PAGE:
Ayende @ Rahien

My name is Oren Eini
Founder of Hibernating Rhinos LTD and RavenDB.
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Database Schemas

time to read 2 min | 351 words

I was asked to comment on the use of DB schemas, so here it is. The first thing that we need to do is decide what a schema is.

A schema is an organization unit inside the database. You can think about it as a folder structure with an allowed depth of 1. (Yes, just like MS-DOS 1.0). Like folders in the real file system, you can associate security attributes to the schema, and you can put items in the schema. There is the notion of the current schema, and that about it.

Well, so this is what it is. But what are we going to use if for?

People are putting schemas to a lot of usages, from application segregation to versioning. In general, I think that each application should have its own database, and that versioning shouldn't be a concern, because when you upgrade the application, you upgrade the database, and no one else has access to your database.

What we are left with is security and organization. In many applications, the model layout naturally fall out into fairly well define sections. A good example is the user's data (Users, Preferences, Tracking, etc). It is nice to be able to treat those as a cohesive unit for security purposes (imagine wanting to limit table access to the Accounting schema). It is nice, but it is not really something that I would tend to do, mostly because, again, it is only the applications that is accessing the database.

Defense in depth might cause me to have some sort of permission scheme for the database users, but that tends to be rare, and only happen when you have relatively different operation modes.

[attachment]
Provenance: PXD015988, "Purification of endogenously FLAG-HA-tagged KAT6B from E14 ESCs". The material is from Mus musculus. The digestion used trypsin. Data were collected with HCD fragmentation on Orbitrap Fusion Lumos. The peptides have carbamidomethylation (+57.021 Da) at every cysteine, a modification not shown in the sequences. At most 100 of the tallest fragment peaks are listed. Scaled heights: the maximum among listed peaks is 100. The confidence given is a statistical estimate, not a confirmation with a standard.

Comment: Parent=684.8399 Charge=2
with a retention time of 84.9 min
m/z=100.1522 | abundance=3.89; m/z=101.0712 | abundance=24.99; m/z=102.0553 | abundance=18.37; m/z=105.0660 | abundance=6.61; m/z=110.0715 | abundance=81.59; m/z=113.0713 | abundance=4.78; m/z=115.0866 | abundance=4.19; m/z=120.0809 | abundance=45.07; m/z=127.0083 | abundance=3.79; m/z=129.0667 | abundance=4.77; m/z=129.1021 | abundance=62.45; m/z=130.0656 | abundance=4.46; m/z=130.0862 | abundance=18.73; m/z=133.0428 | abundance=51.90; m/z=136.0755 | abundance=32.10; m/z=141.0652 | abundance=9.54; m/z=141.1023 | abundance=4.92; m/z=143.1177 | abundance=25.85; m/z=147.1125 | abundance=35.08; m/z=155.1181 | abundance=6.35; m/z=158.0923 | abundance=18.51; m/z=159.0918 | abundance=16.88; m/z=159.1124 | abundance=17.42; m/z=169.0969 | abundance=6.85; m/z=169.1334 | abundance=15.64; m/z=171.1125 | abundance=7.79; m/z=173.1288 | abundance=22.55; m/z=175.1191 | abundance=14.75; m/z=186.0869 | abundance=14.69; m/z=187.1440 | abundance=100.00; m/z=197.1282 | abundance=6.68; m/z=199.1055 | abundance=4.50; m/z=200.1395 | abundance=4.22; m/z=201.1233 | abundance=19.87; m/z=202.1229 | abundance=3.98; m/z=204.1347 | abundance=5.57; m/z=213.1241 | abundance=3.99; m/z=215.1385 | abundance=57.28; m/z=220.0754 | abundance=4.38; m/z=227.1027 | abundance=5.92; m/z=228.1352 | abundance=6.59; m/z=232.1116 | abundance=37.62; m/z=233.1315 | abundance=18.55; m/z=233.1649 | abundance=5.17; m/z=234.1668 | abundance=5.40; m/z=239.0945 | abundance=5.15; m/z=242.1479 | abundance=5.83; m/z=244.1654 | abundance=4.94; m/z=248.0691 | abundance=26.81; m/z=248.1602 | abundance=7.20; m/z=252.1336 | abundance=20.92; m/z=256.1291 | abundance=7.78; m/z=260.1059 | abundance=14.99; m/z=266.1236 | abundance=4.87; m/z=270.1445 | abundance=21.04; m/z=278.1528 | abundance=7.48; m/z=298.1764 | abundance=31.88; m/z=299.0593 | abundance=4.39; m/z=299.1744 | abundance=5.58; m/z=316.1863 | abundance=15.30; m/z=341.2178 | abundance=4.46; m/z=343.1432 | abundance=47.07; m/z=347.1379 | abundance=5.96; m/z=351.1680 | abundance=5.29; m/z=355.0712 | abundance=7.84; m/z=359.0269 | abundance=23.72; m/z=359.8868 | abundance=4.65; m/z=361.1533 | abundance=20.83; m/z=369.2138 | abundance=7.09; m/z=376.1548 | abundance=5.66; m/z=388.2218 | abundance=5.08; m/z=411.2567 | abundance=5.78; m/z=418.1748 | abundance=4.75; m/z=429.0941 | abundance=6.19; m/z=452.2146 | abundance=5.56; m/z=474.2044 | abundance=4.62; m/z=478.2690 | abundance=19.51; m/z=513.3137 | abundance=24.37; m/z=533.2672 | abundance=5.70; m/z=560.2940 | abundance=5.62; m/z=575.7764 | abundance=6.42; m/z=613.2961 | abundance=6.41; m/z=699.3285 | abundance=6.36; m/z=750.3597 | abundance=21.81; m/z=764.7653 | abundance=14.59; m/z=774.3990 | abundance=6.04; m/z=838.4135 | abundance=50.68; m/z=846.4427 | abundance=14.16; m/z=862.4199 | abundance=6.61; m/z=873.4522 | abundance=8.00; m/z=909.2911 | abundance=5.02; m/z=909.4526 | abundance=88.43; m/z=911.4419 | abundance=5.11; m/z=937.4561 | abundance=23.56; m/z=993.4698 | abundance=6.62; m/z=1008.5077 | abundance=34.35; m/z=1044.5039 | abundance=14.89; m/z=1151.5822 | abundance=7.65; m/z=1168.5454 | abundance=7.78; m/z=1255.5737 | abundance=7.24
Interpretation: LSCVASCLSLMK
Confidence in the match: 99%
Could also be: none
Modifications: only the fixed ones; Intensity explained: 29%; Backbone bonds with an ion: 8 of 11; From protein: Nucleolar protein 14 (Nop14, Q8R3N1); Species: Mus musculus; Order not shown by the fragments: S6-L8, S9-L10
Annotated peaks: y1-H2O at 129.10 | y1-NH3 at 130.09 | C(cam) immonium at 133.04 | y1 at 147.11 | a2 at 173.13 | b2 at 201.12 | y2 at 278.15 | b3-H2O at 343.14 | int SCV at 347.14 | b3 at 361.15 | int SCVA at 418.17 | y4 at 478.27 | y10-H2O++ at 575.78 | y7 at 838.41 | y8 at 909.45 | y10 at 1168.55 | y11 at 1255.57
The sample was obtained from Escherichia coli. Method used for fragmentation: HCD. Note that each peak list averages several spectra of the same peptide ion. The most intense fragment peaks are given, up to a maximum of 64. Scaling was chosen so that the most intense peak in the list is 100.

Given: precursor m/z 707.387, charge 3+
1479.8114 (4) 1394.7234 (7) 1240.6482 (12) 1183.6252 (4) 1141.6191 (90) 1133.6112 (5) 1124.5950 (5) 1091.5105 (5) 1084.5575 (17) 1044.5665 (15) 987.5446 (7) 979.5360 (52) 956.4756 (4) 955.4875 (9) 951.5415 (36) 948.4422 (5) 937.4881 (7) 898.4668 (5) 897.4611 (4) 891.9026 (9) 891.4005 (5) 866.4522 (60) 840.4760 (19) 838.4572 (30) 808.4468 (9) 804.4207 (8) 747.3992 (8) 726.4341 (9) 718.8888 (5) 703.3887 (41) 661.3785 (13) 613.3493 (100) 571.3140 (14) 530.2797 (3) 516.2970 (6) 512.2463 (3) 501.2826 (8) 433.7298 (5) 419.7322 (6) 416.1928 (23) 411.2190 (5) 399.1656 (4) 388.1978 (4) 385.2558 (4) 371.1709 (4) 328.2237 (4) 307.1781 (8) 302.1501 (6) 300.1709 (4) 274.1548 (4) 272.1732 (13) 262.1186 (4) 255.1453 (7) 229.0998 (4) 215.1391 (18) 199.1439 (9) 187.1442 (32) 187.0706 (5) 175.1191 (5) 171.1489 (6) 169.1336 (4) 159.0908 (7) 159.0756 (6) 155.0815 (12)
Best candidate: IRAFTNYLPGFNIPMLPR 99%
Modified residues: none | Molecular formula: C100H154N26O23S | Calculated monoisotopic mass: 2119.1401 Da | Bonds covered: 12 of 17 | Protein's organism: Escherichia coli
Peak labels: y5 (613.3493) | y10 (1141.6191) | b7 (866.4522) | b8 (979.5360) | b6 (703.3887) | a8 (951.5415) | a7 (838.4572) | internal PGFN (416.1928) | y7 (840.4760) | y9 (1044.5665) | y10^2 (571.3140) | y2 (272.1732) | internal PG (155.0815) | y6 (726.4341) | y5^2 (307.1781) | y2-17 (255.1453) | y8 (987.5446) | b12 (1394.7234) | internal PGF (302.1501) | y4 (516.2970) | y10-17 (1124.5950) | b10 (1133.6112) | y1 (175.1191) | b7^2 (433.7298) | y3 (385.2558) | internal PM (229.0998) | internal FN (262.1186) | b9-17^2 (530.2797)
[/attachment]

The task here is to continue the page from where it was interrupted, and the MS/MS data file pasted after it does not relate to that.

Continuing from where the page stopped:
What I would use schemas for is simply organization. Take a look at Rhino Security as a good example, but default, it will tack its tables into their own schema, to avoid cluttering the default schema with them.

In short, I use schemas mostly for namespacing, and like namespaces elsewhere, they can be used for other things, but I find them most useful for simply adding order.


Chad Myers

Wow... 0 comments. Totally expected a flamewar on this one. Anyhow, totally agree. I'm sure someone will come up with a few technical reasons why schemas help with this or that, but by and large, I think you're right, Ayende.

Tobin Harris

To throw my 2p worth...

I was recently asked to set up schemas for workflow purposes. One schema was to be called Draft and another was called Live. The schemas effectively separated data in to those workflow stages. We had a sproc to mirror all data in pre-live over to live at the press of a "Publish" button.

This was the domain of content management, so Draft was read/write and Live as read only to the app.

It was neat, but I felt a little like it was going against the grain.

My feeling is that using namespaces like this can get messy: changes to workflow invite more schemas! DRY is violated. Plus every db migration has to be applied across all schemas. And you need to apply tests to all "mirrors" of the schema.

Think I'd prefer to keep schemas reserved for simple namespace as you suggest.


Schema per application only makes sense if your applications are very segregated. But if you are working on internal apps at a company you will have multiple aplications accessing the same data.

Let's say you work at a finance company and you need to represent investments. You also need to represent trades which relate to investments and while there are separate apps that deal only with investments and some with investments and trades, those two things have a relation and are modeled as such in the database, foreign key's etc..


First sentence should be "Database per application", i.e. perhaps a database for a business unit might include multiple apps and make more sense than trying to keep a separate one per app and not be able to use the nice features of a database such as foreign keys, etc. that start to cause hassles when you have to cross databases.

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